An independent report commissioned by UK Treasury has concluded that "transformative" change is needed to our economic models and our economies as a whole if we are to avoid catastrophic loss of biodiversity. The report, led by Prof Sir Partha Dasgupta of the University of Cambridge, provides a detailed and thorough economic analysis of the value of ecology and the requirement to hard-wire natural capital into our economics.
It is important that this body of work was commissioned by the UK Treasury and has been led by a leading economist: the case for change is made in financial terms, not environmental ones. This is not a report that concludes there is value in nature for nature's sake: it concludes that successful economies depend on it.
Lots will no doubt be written about the economics and the policies as we chew over the (voluminous) detail in the report. From a legal perspective, I predict the following:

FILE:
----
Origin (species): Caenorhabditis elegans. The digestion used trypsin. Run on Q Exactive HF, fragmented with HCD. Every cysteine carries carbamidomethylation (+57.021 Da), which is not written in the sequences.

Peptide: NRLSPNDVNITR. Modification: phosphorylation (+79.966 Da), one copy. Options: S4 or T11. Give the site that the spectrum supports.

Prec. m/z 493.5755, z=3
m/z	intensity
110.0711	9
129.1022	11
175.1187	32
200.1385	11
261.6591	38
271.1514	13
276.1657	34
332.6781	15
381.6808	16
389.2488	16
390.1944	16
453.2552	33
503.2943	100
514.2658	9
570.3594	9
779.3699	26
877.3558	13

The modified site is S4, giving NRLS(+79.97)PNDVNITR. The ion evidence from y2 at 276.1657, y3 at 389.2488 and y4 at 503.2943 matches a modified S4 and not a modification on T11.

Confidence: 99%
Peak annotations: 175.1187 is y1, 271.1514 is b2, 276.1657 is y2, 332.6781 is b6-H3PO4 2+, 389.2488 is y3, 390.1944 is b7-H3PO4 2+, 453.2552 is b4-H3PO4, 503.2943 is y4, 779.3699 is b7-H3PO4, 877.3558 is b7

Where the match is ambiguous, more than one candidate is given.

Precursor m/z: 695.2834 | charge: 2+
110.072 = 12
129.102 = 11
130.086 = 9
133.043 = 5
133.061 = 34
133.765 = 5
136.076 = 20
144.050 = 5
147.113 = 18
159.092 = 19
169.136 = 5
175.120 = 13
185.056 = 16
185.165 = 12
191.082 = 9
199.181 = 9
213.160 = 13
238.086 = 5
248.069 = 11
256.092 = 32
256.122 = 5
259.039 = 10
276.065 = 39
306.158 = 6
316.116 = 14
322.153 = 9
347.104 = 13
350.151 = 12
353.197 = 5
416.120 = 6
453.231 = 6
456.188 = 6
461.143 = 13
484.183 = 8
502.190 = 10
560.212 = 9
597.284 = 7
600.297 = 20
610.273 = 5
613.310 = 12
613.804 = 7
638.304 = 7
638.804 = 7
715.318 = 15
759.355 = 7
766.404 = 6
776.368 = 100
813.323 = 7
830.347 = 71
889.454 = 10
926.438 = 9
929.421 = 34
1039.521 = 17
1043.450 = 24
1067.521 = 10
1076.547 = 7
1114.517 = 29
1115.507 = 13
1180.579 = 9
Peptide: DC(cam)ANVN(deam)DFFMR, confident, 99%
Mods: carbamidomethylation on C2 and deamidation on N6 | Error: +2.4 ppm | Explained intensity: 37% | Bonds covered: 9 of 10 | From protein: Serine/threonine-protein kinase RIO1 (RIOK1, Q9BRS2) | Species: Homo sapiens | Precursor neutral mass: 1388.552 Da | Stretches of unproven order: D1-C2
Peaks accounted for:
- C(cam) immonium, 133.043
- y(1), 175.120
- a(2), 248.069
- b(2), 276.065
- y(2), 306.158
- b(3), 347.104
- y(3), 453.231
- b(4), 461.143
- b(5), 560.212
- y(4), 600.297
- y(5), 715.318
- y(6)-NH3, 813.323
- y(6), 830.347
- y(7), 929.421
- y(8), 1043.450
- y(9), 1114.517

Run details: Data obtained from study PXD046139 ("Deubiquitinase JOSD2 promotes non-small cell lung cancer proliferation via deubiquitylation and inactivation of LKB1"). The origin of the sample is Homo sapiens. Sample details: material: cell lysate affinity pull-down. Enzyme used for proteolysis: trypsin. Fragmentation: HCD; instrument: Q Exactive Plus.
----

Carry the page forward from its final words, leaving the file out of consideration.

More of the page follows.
- This report will drive market intervention through regulatory action: the only question is timeframes.
- The ESG agenda will get a further injection of momentum: in any major transformation there will be winners and losers, and for good financial returns the market will want to back the future winners.
- There are real risks (legal, financial, reputational) that businesses will need to managed, both now and for the transformation, arising out of the (often hidden) impact on biodiversity.
Our economies will (be made to) transform for two reasons: climate change and biodiversity loss. We are already in a transformation to achieve a low (and ultimately net zero) economy in the UK, and the Dasgupta Report on the economics of biodiversity will add to the pace of change. As with any period of rapid change, there are lots of opportunities for the nimble and agile, but also very real threats. Managing those risks is an essential part of current (and future) business success.
Our unsustainable engagement with Nature is endangering the prosperity of current and future generations